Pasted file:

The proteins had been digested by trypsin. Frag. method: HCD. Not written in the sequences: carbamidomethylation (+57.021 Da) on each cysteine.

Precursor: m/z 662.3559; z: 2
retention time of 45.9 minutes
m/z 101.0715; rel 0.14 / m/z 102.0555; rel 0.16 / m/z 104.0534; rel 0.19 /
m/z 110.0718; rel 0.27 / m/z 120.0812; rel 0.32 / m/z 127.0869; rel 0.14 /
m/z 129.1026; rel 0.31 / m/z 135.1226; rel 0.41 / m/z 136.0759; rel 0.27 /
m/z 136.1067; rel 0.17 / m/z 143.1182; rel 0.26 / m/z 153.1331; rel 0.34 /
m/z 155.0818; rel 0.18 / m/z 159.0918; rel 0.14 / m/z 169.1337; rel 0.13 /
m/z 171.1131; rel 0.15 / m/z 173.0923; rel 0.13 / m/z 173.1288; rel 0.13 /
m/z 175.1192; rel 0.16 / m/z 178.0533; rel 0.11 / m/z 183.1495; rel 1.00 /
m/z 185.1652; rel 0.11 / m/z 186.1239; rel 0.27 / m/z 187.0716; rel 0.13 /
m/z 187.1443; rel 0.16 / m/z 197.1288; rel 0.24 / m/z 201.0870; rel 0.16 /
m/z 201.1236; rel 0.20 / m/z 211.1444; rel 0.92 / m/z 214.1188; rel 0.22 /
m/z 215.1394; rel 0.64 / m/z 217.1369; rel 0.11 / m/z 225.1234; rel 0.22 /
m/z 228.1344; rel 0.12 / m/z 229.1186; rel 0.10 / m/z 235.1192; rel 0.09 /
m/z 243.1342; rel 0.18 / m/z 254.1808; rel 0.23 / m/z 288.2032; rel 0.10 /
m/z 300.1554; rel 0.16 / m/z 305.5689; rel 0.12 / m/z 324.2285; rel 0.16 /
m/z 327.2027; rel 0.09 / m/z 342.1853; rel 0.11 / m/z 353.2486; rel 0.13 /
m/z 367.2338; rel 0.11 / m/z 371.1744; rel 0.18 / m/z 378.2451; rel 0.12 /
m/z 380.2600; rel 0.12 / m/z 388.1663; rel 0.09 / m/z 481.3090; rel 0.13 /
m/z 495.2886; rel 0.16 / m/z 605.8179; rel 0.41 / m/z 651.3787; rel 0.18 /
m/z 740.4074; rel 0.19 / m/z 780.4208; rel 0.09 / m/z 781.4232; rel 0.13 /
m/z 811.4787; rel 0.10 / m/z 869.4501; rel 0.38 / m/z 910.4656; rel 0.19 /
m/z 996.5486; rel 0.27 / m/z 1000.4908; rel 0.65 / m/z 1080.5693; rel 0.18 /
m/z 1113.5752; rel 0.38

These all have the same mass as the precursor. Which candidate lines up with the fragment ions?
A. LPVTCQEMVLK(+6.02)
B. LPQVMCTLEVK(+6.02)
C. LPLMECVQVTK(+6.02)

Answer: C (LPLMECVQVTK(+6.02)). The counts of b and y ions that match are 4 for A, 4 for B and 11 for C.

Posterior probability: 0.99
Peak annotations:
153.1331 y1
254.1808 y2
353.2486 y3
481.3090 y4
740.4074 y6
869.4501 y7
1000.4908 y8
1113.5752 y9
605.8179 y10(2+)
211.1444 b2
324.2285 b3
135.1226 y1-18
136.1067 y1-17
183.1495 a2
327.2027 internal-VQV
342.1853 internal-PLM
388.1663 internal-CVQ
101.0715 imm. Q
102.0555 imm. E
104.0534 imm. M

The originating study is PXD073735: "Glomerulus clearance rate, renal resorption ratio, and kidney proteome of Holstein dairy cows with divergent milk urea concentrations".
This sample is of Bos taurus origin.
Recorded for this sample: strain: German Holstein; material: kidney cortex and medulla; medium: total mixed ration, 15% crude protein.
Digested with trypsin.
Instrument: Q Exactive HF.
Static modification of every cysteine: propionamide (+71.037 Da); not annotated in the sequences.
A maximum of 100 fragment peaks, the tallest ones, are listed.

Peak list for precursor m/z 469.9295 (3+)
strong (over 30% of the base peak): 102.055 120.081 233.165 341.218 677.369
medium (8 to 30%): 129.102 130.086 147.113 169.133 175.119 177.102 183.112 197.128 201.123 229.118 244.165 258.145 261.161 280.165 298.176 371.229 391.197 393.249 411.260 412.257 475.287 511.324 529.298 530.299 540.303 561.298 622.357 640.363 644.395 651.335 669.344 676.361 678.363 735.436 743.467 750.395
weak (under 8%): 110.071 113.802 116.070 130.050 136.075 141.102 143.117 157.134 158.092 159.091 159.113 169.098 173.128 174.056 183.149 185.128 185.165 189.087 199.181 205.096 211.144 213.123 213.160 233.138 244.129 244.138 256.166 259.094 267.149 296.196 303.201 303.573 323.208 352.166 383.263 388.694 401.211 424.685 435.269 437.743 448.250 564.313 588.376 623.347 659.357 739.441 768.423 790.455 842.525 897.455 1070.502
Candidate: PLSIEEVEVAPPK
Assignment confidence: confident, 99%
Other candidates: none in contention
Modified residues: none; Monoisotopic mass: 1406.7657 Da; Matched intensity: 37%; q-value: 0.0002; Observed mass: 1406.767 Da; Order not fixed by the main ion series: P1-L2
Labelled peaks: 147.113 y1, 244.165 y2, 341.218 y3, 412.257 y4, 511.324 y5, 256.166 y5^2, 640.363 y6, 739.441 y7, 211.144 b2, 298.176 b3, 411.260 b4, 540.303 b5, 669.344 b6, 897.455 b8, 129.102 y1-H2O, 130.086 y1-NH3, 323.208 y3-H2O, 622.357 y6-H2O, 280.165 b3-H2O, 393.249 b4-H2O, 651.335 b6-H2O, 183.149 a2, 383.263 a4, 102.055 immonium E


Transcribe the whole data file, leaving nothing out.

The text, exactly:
The proteins had been digested by trypsin. Frag. method: HCD. Not written in the sequences: carbamidomethylation (+57.021 Da) on each cysteine.

Precursor: m/z 662.3559; z: 2
retention time of 45.9 minutes
m/z 101.0715; rel 0.14 / m/z 102.0555; rel 0.16 / m/z 104.0534; rel 0.19 /
m/z 110.0718; rel 0.27 / m/z 120.0812; rel 0.32 / m/z 127.0869; rel 0.14 /
m/z 129.1026; rel 0.31 / m/z 135.1226; rel 0.41 / m/z 136.0759; rel 0.27 /
m/z 136.1067; rel 0.17 / m/z 143.1182; rel 0.26 / m/z 153.1331; rel 0.34 /
m/z 155.0818; rel 0.18 / m/z 159.0918; rel 0.14 / m/z 169.1337; rel 0.13 /
m/z 171.1131; rel 0.15 / m/z 173.0923; rel 0.13 / m/z 173.1288; rel 0.13 /
m/z 175.1192; rel 0.16 / m/z 178.0533; rel 0.11 / m/z 183.1495; rel 1.00 /
m/z 185.1652; rel 0.11 / m/z 186.1239; rel 0.27 / m/z 187.0716; rel 0.13 /
m/z 187.1443; rel 0.16 / m/z 197.1288; rel 0.24 / m/z 201.0870; rel 0.16 /
m/z 201.1236; rel 0.20 / m/z 211.1444; rel 0.92 / m/z 214.1188; rel 0.22 /
m/z 215.1394; rel 0.64 / m/z 217.1369; rel 0.11 / m/z 225.1234; rel 0.22 /
m/z 228.1344; rel 0.12 / m/z 229.1186; rel 0.10 / m/z 235.1192; rel 0.09 /
m/z 243.1342; rel 0.18 / m/z 254.1808; rel 0.23 / m/z 288.2032; rel 0.10 /
m/z 300.1554; rel 0.16 / m/z 305.5689; rel 0.12 / m/z 324.2285; rel 0.16 /
m/z 327.2027; rel 0.09 / m/z 342.1853; rel 0.11 / m/z 353.2486; rel 0.13 /
m/z 367.2338; rel 0.11 / m/z 371.1744; rel 0.18 / m/z 378.2451; rel 0.12 /
m/z 380.2600; rel 0.12 / m/z 388.1663; rel 0.09 / m/z 481.3090; rel 0.13 /
m/z 495.2886; rel 0.16 / m/z 605.8179; rel 0.41 / m/z 651.3787; rel 0.18 /
m/z 740.4074; rel 0.19 / m/z 780.4208; rel 0.09 / m/z 781.4232; rel 0.13 /
m/z 811.4787; rel 0.10 / m/z 869.4501; rel 0.38 / m/z 910.4656; rel 0.19 /
m/z 996.5486; rel 0.27 / m/z 1000.4908; rel 0.65 / m/z 1080.5693; rel 0.18 /
m/z 1113.5752; rel 0.38

These all have the same mass as the precursor. Which candidate lines up with the fragment ions?
A. LPVTCQEMVLK(+6.02)
B. LPQVMCTLEVK(+6.02)
C. LPLMECVQVTK(+6.02)

Answer: C (LPLMECVQVTK(+6.02)). The counts of b and y ions that match are 4 for A, 4 for B and 11 for C.

Posterior probability: 0.99
Peak annotations:
153.1331 y1
254.1808 y2
353.2486 y3
481.3090 y4
740.4074 y6
869.4501 y7
1000.4908 y8
1113.5752 y9
605.8179 y10(2+)
211.1444 b2
324.2285 b3
135.1226 y1-18
136.1067 y1-17
183.1495 a2
327.2027 internal-VQV
342.1853 internal-PLM
388.1663 internal-CVQ
101.0715 imm. Q
102.0555 imm. E
104.0534 imm. M

The originating study is PXD073735: "Glomerulus clearance rate, renal resorption ratio, and kidney proteome of Holstein dairy cows with divergent milk urea concentrations".
This sample is of Bos taurus origin.
Recorded for this sample: strain: German Holstein; material: kidney cortex and medulla; medium: total mixed ration, 15% crude protein.
Digested with trypsin.
Instrument: Q Exactive HF.
Static modification of every cysteine: propionamide (+71.037 Da); not annotated in the sequences.
A maximum of 100 fragment peaks, the tallest ones, are listed.

Peak list for precursor m/z 469.9295 (3+)
strong (over 30% of the base peak): 102.055 120.081 233.165 341.218 677.369
medium (8 to 30%): 129.102 130.086 147.113 169.133 175.119 177.102 183.112 197.128 201.123 229.118 244.165 258.145 261.161 280.165 298.176 371.229 391.197 393.249 411.260 412.257 475.287 511.324 529.298 530.299 540.303 561.298 622.357 640.363 644.395 651.335 669.344 676.361 678.363 735.436 743.467 750.395
weak (under 8%): 110.071 113.802 116.070 130.050 136.075 141.102 143.117 157.134 158.092 159.091 159.113 169.098 173.128 174.056 183.149 185.128 185.165 189.087 199.181 205.096 211.144 213.123 213.160 233.138 244.129 244.138 256.166 259.094 267.149 296.196 303.201 303.573 323.208 352.166 383.263 388.694 401.211 424.685 435.269 437.743 448.250 564.313 588.376 623.347 659.357 739.441 768.423 790.455 842.525 897.455 1070.502
Candidate: PLSIEEVEVAPPK
Assignment confidence: confident, 99%
Other candidates: none in contention
Modified residues: none; Monoisotopic mass: 1406.7657 Da; Matched intensity: 37%; q-value: 0.0002; Observed mass: 1406.767 Da; Order not fixed by the main ion series: P1-L2
Labelled peaks: 147.113 y1, 244.165 y2, 341.218 y3, 412.257 y4, 511.324 y5, 256.166 y5^2, 640.363 y6, 739.441 y7, 211.144 b2, 298.176 b3, 411.260 b4, 540.303 b5, 669.344 b6, 897.455 b8, 129.102 y1-H2O, 130.086 y1-NH3, 323.208 y3-H2O, 622.357 y6-H2O, 280.165 b3-H2O, 393.249 b4-H2O, 651.335 b6-H2O, 183.149 a2, 383.263 a4, 102.055 immonium E